How to abstract common behavior

Suppose there are 2 2D shapes, Rect and Circle

# Rect.res

type t = {
  width: float,
  height: float,
  x: float,
  y: float,
}

let make = (width, height, ~x=0.0, ~y=0.0, ()) => {
  {
    width: width,
    height: height,
    x: x,
    y: y,
  }
}
# Cricle.res

type t = {
  radius: float,
  x: float,
  y: float,
}

let make = (radius, ~x=0.0, ~y=0.0, ()) => {
  {
    radius: radius,
    x: x,
    y: y,
  }
}

then, I want to define a common behavior that can move these two shapes

# Action.res

let move = (t, x, y) => {
  {
    ...t,
    x: x,
    y: y,
  }
}

but I got an error

The record field x can't be found.

If it's defined in another module or file, bring it into scope by:
- Prefixing it with said module name: TheModule.x
- Or specifying its type: let theValue: TheModule.theType = {x: VALUE}


I have experience in TypeScript development, but no ML related.

I hope I can learn some ways to get started from here, and it is better to have some small apps to provide learning.

:handshake: thanks

One way would be to create a variant type for the shape and create a move function
PlayGround

type t =
  | Rectangle({width: float, height: float, x: float, y: float})
  | Circle({radius: float, x: float, y: float})

let move = (shape, x, y) => {
  switch shape {
  | Rectangle({width, height}) =>
    Rectangle({width: width, height: height, x: x, y: y})
  | Circle({radius}) => Circle({radius: radius, x: x, y: y})
  }
}

The reason for the above error is that Typescript is a structural type system and ReScript is a nominal type system.

1 Like

Does this mean how many shapes I have and how many matches will there be? If this is the case, it is very troublesome.:scream_cat:

Note that the error message you are facing is telling that the compiler couldn’t find a type that maches the return type of your function in current scope (rescript doesn’t look in other modules by default).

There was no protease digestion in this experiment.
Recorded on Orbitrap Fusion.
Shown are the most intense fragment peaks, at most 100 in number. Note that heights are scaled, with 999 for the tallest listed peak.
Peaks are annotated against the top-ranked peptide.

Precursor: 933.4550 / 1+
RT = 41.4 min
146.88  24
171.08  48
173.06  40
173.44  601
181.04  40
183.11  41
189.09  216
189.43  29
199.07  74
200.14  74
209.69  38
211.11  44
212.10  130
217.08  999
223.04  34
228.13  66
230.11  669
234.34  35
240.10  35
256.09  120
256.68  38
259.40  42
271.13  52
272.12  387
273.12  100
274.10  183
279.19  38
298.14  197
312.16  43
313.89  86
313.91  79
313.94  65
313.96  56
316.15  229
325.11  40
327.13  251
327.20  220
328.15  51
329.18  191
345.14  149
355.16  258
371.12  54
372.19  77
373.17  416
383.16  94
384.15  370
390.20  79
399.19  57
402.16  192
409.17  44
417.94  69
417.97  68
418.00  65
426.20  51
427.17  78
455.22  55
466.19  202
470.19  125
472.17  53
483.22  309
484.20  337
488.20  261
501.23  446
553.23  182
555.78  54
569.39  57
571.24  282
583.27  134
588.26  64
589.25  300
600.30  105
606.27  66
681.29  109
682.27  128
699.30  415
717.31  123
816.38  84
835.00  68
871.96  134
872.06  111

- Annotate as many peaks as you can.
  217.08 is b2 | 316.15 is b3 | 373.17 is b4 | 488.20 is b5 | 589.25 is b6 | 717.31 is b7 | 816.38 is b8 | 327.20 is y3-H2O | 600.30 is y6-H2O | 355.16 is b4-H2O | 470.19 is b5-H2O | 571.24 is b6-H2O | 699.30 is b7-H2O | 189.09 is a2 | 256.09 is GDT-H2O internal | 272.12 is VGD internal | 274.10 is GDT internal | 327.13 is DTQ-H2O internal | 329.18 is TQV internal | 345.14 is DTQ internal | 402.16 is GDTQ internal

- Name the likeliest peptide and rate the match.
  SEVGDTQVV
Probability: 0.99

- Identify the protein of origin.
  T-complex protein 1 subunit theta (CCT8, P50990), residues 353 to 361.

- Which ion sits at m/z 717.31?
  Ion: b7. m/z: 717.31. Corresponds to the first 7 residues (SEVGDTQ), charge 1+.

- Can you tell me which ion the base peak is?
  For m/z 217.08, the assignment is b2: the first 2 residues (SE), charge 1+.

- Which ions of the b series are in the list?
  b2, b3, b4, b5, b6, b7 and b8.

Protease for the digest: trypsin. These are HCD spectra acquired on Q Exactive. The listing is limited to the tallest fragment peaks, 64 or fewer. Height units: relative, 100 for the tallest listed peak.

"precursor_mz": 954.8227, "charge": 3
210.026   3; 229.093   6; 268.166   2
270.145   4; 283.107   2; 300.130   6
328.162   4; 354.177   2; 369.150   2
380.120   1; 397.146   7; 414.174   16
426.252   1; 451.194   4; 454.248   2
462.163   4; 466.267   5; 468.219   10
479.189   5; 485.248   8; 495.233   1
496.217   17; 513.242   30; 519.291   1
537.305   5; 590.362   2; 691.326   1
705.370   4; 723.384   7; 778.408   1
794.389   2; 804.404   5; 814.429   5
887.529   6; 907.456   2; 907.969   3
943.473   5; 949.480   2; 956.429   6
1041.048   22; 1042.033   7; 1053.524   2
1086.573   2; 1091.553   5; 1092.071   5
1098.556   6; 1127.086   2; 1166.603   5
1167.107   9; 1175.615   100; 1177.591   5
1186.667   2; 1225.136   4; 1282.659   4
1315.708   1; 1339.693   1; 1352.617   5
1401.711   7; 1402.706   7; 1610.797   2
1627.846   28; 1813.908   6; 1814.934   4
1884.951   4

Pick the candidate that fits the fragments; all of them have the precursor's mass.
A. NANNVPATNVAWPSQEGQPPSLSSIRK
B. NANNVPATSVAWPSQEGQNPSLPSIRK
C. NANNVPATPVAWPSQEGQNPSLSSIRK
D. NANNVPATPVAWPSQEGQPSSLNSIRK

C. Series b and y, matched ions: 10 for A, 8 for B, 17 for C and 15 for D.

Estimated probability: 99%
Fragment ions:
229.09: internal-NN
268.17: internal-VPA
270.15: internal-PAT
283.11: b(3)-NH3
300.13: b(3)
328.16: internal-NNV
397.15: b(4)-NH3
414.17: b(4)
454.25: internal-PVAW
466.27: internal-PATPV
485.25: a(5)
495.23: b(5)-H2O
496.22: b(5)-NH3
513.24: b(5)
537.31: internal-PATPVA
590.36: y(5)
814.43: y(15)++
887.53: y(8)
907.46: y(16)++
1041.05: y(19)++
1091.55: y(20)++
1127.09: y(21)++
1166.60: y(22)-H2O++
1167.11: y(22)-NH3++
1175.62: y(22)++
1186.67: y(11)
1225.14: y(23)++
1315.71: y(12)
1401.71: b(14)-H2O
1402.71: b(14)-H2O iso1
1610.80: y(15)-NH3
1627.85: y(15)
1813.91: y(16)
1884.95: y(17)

You can help the compiler via opening module which contains that type open Circle, annotating the function let move: (Circle.t ,float, float) => Circle.t = ... or hint with prefixing in record

let move = (t, x, y) => {
  {
    ...t,
    Circle.x: x,
    y: y,
  }
}

but as you see this doesn’t solve your main problem.
record in rescript are nominally typed, type checker resolves the type of the record by finding that single type declration of record.

These kind of abstractions are usually solved using variants in rescript, for this case I would go with @a-c-sreedhar-reddy 's solution either via inline records or explicit record annotation.

type shape = Circle(Circle.t) | Rect(Rect.t)

1 Like

Thank you very much for your reply,

I know some simple concepts of nominally and duck type.

So what does the best practice look like for such a problem?

Do you provide a move method for each type?

To share record fields between different record types, it’s usually easiest to add a level of indirection by nesting them. Example:

type shape = Circle({radius: int}) | Rectangle({height: int, width: int})
type t = {shape: shape, x: int, y: int}
let move = (t, ~x, ~y) => {...t, x: x, y: y} // move doesn't require a switch
let area = ({shape, _}) =>
  switch shape {
  | Circle({radius}) => Js.Math._PI *. Belt.Int.toFloat(radius) ** 2.
  | Rectangle({height, width}) => Belt.Int.toFloat(height * width)
  }
let makeCircle = (~radius, ~x, ~y) => {
  {shape: Circle({radius: radius}), x: x, y: y}
}
let makeRectangle = (~height, ~width, ~x, ~y) => {
  {shape: Rectangle({height: height, width: width}), x: x, y: y}
}
7 Likes

Based on your suggestion, I changed it to the following code. Does it make sense?

# Shape.res

type t =
  | Rectangle({width: float, height: float})
  | Circle({radius: float})
  | Triangle({height: float, base: float})

let area = shape => {
  switch shape {
  | Rectangle(rect) => rect.width *. rect.height
  | Circle(circle) => circle.radius ** 2.0 *. 3.141592653589793
  | Triangle(triangle) => triangle.height *. triangle.base *. 0.5
  }
}

# Coordinate.res

type t = (float, float)

# Object.res

type t = {
  shape: Shape.t,
  position: Coordinate.t,
}


let move = (obj: Object.t, position: Coordinate.t) => {
  {
    ...obj,
    position: position,
  }
}

6 Likes

That looks like a good design, IMO. Interestingly, a discussion about this exact problem happened on the OCaml forum recently. They have some clever solutions (although I would argue that some of them are a bit too clever to be practical). It’s interesting to see that there are different approaches you can take.

2 Likes